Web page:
Almost 20 per cent of people awaiting hip replacements are experiencing extreme pain or discomfort, a study by the University of Edinburgh shows.
Researchers also found that 12 per cent of patients on waiting lists for knee replacements considered themselves to be in a similarly acute state of health.
The figures are worse than for many other chronic health conditions, such as diabetes, heart failure or lung diseases.
Researchers at the University of Edinburgh say the findings disprove the perception that hip and knee arthritis only causes mild discomfort and that surgery is considered optional.
They measured more than 4000 Scottish patients’ health conditions using an internationally approved score called the EQ-5D – the first time this has been done.
This rating measures a patients’ ability to perform routine activities and look after themselves, as well as their levels of mobility, discomfort and anxiety.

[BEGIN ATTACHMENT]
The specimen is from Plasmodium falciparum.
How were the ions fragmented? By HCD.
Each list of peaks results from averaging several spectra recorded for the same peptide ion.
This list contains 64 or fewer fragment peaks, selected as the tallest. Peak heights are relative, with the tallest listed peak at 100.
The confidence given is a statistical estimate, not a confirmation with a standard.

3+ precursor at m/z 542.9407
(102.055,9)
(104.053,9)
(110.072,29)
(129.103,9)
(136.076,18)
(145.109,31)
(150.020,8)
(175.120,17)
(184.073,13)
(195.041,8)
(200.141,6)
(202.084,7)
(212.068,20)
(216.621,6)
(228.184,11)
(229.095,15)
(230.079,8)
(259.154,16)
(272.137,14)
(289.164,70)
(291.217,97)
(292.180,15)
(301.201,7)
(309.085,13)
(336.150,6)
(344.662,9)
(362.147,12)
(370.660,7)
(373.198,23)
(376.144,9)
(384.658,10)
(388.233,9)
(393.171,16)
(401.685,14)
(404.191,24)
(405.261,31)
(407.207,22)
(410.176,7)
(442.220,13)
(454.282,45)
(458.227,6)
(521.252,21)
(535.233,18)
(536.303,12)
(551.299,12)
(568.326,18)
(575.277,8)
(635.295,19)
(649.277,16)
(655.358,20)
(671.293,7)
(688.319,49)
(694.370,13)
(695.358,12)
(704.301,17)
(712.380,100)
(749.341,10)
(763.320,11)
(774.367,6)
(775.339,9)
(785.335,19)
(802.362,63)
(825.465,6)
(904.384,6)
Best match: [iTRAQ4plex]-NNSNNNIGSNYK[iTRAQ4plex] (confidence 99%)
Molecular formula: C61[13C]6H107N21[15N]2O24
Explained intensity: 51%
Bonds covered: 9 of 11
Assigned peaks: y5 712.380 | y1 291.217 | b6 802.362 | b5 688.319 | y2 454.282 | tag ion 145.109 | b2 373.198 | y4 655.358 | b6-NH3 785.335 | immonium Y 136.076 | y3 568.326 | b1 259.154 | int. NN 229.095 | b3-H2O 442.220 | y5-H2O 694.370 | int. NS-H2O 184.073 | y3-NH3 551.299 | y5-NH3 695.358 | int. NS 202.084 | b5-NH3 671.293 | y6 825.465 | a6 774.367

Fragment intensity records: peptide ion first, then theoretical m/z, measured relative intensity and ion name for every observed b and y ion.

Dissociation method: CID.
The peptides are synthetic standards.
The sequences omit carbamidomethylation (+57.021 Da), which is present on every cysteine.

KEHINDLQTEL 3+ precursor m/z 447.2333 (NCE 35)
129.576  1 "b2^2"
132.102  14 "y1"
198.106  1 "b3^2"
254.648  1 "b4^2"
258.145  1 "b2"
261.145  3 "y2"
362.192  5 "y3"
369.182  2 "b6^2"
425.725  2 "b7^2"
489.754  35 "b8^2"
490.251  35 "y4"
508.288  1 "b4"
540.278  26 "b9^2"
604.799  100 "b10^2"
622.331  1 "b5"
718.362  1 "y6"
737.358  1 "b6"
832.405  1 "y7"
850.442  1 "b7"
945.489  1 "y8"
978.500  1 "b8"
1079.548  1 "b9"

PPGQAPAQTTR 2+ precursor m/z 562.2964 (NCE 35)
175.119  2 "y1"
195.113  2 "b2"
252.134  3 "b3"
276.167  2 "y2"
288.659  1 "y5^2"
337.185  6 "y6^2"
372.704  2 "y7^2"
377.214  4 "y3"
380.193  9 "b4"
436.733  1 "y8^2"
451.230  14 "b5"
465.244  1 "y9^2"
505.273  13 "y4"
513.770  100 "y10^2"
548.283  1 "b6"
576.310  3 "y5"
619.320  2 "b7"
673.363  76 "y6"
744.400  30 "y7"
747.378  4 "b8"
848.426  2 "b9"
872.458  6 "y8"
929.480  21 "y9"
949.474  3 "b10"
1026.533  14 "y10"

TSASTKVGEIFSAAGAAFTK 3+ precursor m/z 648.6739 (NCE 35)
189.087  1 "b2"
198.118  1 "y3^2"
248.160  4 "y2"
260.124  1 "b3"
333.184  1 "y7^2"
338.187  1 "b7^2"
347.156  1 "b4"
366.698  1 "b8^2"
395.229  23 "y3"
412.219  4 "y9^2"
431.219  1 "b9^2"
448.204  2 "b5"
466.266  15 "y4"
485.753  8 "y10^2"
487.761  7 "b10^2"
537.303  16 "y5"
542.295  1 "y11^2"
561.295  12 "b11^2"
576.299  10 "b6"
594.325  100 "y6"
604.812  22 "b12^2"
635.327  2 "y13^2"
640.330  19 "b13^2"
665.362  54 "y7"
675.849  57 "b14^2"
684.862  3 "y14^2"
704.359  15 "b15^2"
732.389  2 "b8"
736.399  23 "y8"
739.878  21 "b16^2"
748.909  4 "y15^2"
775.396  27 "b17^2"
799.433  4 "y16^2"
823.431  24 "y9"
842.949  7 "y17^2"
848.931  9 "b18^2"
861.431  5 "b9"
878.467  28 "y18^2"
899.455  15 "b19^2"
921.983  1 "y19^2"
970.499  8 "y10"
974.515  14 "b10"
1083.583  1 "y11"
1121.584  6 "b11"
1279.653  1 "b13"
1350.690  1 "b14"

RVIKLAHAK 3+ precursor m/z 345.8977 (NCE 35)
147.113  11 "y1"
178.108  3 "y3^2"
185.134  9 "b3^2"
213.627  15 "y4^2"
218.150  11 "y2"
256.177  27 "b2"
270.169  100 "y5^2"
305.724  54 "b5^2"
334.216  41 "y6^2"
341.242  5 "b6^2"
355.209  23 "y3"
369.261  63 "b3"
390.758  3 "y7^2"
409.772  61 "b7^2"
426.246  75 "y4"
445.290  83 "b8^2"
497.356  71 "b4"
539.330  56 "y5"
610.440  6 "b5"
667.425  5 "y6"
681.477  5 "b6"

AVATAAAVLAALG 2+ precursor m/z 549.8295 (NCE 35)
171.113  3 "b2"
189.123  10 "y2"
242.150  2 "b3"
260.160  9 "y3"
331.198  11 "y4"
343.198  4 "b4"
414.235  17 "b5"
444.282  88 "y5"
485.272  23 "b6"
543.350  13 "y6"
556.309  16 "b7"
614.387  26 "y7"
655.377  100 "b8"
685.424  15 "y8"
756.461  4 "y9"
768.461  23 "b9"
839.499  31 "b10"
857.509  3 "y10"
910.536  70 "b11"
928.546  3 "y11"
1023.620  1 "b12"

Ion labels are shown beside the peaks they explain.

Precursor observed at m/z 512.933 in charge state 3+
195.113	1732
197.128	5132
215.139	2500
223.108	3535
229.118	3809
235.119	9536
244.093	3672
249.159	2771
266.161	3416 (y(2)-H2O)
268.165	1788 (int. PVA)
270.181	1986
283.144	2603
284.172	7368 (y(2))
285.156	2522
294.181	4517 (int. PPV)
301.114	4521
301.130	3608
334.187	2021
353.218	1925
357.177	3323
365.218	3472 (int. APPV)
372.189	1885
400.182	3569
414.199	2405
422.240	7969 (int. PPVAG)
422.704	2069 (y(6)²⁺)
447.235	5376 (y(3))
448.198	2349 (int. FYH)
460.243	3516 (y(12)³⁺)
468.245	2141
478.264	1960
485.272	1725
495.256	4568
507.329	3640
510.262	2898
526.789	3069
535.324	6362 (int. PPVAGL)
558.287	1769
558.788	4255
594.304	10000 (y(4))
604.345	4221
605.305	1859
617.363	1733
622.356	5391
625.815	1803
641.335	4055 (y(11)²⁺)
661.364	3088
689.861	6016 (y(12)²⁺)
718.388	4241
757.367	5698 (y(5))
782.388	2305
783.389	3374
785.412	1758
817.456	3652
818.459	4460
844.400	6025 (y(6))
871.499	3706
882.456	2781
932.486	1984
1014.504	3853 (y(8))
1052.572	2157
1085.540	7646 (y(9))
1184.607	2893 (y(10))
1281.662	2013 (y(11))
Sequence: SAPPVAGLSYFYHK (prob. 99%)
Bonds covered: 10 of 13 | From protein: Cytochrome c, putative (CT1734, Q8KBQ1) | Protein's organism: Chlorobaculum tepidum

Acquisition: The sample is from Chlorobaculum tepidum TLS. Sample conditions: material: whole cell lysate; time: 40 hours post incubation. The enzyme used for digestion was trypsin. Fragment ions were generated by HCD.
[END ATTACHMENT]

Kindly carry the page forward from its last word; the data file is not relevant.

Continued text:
The researchers measured the health states of more than 2000 people waiting for a total hip replacement and found that 19 per cent were in extreme pain or discomfort – a state defined as “worse than death” by the EQ-5D.
Some 12 per cent of the 2000-plus patients waiting for knee replacements said they were in a similar condition.
These scores improved dramatically following joint replacement, experts say.
The study is published in the Bone and Joint Journal.
Hip and knee replacements are highly cost-effective treatments with long lasting and almost immediate benefit from the pain and disability from arthritis, according to the study’s authors.
Despite this, patients receiving these procedures are the first to have their treatment limited or cancelled.
Chloe Scott, Consultant Orthopaedic Surgeon and honorary senior clinical lecturer at the University of Edinburgh, said: “Given the overall high levels of pain and disability described by all patients awaiting joint replacement compared with most other illnesses, access to appropriate treatment should be free and available to all at the time of need not limited by cost or bed availability.”
Source: University of Edinburgh